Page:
• Irrigation projects that will cut tiger territory include the Ken-Betwa link project in Madhya Pradesh, while road development proposals include the Nakerrekal to Mallampally portion of NH-365 in Telangana.

Way forward

  • For a majority of these projects (345), agencies that implement the work on ground have denied the requirement of wildlife clearances; and since more than 80% of these projects are still in various stages of clearances, there is an opportunity to suggest corrective measures and incorporate mitigation structures so as to achieve a win-win solution for both development and wildlife.


  • There is no body to make sure projects comply with the conditions laid down by statutory bodies.

6. Arsenic contamination in paddy is rising in Bengal, says study

  • A recent publication by researchers at the School of Environmental Studies (SOES), Jadavpur University, reveals not only rise in arsenic contamination of paddy plants from ground water in West Bengal, but also that concentration of ‘arsenic accumulation’ depends on the variety of paddy and its stage in the crop cycle.

The study

  • The study titled ‘Arsenic accumulation in paddy plants at different phases of pre-monsoon cultivation’ highlights the processes and dependencies of arsenic trans-location in rice from contaminated irrigation water.
  • Samples for the study were taken from the Deganga block in the State’s North 24 Parganas district, an area that’s worst affected by ground water arsenic contamination.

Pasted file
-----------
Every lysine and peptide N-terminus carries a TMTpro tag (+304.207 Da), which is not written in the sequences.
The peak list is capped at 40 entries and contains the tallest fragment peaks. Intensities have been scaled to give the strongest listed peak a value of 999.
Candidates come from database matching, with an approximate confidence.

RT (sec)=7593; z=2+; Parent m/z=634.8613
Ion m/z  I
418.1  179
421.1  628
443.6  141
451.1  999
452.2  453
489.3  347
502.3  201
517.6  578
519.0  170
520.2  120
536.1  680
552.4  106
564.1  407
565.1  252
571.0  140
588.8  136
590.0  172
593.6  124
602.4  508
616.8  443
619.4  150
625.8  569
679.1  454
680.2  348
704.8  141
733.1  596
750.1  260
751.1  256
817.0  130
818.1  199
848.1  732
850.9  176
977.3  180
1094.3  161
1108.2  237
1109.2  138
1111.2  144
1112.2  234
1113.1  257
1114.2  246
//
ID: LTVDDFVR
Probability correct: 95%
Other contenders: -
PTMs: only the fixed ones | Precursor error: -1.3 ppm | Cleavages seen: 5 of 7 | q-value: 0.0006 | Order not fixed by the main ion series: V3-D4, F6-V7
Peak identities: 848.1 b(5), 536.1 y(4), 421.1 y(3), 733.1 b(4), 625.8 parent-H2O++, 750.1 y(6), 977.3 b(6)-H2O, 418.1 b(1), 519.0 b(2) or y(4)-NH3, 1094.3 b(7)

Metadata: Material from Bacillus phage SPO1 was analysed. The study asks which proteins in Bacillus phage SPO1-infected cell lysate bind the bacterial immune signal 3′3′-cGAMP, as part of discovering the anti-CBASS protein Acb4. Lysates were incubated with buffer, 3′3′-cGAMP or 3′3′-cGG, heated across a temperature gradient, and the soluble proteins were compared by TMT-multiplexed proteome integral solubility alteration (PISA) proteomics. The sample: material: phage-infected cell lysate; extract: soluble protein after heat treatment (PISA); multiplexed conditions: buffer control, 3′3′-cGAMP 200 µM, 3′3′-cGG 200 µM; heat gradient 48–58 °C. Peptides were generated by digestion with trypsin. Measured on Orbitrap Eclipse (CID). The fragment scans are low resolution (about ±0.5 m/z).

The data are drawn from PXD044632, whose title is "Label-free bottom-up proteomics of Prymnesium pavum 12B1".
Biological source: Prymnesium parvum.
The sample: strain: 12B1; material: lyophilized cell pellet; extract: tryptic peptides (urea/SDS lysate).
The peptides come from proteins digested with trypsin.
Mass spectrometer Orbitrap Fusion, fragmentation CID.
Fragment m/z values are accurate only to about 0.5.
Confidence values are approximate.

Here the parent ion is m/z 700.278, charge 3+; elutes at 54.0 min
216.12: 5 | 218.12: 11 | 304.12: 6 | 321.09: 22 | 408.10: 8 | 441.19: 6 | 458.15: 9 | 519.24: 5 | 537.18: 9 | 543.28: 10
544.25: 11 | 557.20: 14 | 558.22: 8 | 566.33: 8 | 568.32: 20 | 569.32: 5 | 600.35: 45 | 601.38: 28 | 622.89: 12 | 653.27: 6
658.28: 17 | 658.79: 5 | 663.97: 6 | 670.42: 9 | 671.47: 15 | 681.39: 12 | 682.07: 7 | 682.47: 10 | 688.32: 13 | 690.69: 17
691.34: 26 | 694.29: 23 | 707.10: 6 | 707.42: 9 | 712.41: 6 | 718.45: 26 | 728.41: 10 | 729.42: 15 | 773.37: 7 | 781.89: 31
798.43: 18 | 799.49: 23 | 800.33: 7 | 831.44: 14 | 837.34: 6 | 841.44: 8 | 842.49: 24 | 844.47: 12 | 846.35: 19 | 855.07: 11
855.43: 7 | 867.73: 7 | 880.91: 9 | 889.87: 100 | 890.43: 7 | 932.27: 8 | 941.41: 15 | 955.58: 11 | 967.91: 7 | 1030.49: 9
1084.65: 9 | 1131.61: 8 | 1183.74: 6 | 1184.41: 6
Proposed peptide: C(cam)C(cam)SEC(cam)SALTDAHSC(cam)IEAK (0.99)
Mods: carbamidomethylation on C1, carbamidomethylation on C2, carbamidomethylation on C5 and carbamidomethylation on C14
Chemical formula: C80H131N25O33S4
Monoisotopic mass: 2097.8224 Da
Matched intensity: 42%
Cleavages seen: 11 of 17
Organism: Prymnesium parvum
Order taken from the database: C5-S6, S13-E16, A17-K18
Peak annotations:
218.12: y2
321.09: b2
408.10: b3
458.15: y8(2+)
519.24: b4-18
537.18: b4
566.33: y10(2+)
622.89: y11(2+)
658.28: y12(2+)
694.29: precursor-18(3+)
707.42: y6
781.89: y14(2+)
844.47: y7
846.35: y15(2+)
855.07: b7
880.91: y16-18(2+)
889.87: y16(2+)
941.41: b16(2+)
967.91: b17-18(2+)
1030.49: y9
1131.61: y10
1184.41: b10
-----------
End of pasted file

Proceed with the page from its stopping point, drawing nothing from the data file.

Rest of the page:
• The study found that arsenic contamination in paddy was higher than in previous studies.
  • The study shows that arsenic uptake in the paddy plant reduces from root to grain, and that its concentration is related to the variety of the rice cultivated.
  • The study was carried out on two commonly consumed rice varieties — Minikit and Jaya — and the latter was found to be more resistant to arsenic.
  • The uptake of arsenic is faster in young roots in a vegetative state than in older tissues with a higher concentration of iron in root soil in the reproductive phase.
  • The authors have also raised concerns over the disposal of the contaminated rice straw which is used as animal fodder or burnt or sometimes left in the field itself to serve as fertiliser.

7. Companies pick holes in data protection Bill

  • An expert panel headed by Justice B.N. Srikrishna has submitted its report on data protection as well as the draft ‘The Personal Data Protection Bill, 2018’ after year-long consultations.


  • While the draft Bill for protection of personal data of Indian citizens has been welcomed as a positive start, it is not without loopholes, such as the Bill’s broad exceptions for government use of data and data localisation requirements.
  • It has been emphasised that the Bill in its current form should not be introduced in Parliament and further consultations must take place.
  • The recommendations made every offence cognisable and non-bailable, which would create more hurdles for businesses and individuals.
  • Data localisation is bad for business, users and security.
  • This provision is anything but a proxy for enabling surveillance.
  • Mandating localisation of all personal data is likely to become a trade barrier in the key markets.
  • It is not only regressive but against the fundamental tenets of our liberal economy.